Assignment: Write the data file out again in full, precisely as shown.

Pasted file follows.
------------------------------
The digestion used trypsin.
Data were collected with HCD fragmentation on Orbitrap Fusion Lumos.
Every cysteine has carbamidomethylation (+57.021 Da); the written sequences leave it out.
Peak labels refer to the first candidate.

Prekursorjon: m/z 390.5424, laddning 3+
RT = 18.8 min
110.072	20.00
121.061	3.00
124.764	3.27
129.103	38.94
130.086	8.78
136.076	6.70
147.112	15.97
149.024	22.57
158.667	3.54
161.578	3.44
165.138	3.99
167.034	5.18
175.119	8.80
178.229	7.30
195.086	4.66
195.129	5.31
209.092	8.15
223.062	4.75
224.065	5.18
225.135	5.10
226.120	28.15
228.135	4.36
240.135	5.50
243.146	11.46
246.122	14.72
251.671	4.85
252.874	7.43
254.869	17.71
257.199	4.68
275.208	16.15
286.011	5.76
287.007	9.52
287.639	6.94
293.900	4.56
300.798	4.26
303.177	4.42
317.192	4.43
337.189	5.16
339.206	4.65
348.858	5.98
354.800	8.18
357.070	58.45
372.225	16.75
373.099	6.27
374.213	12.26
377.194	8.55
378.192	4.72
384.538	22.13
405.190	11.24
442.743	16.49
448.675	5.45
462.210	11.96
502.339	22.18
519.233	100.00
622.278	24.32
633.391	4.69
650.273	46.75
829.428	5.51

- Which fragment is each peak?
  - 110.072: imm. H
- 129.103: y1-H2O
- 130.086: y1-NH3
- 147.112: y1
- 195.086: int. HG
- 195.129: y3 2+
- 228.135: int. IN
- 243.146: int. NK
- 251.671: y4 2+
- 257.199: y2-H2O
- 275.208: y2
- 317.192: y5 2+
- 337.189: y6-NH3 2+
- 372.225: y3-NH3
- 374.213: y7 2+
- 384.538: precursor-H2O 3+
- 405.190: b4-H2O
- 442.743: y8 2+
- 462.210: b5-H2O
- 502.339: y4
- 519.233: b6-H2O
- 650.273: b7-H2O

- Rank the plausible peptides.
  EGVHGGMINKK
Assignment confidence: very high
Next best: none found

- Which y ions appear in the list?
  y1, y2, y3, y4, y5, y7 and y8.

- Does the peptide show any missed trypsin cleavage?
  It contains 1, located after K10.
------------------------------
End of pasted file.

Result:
The digestion used trypsin.
Data were collected with HCD fragmentation on Orbitrap Fusion Lumos.
Every cysteine has carbamidomethylation (+57.021 Da); the written sequences leave it out.
Peak labels refer to the first candidate.

Prekursorjon: m/z 390.5424, laddning 3+
RT = 18.8 min
110.072	20.00
121.061	3.00
124.764	3.27
129.103	38.94
130.086	8.78
136.076	6.70
147.112	15.97
149.024	22.57
158.667	3.54
161.578	3.44
165.138	3.99
167.034	5.18
175.119	8.80
178.229	7.30
195.086	4.66
195.129	5.31
209.092	8.15
223.062	4.75
224.065	5.18
225.135	5.10
226.120	28.15
228.135	4.36
240.135	5.50
243.146	11.46
246.122	14.72
251.671	4.85
252.874	7.43
254.869	17.71
257.199	4.68
275.208	16.15
286.011	5.76
287.007	9.52
287.639	6.94
293.900	4.56
300.798	4.26
303.177	4.42
317.192	4.43
337.189	5.16
339.206	4.65
348.858	5.98
354.800	8.18
357.070	58.45
372.225	16.75
373.099	6.27
374.213	12.26
377.194	8.55
378.192	4.72
384.538	22.13
405.190	11.24
442.743	16.49
448.675	5.45
462.210	11.96
502.339	22.18
519.233	100.00
622.278	24.32
633.391	4.69
650.273	46.75
829.428	5.51

- Which fragment is each peak?
  - 110.072: imm. H
- 129.103: y1-H2O
- 130.086: y1-NH3
- 147.112: y1
- 195.086: int. HG
- 195.129: y3 2+
- 228.135: int. IN
- 243.146: int. NK
- 251.671: y4 2+
- 257.199: y2-H2O
- 275.208: y2
- 317.192: y5 2+
- 337.189: y6-NH3 2+
- 372.225: y3-NH3
- 374.213: y7 2+
- 384.538: precursor-H2O 3+
- 405.190: b4-H2O
- 442.743: y8 2+
- 462.210: b5-H2O
- 502.339: y4
- 519.233: b6-H2O
- 650.273: b7-H2O

- Rank the plausible peptides.
  EGVHGGMINKK
Assignment confidence: very high
Next best: none found

- Which y ions appear in the list?
  y1, y2, y3, y4, y5, y7 and y8.

- Does the peptide show any missed trypsin cleavage?
  It contains 1, located after K10.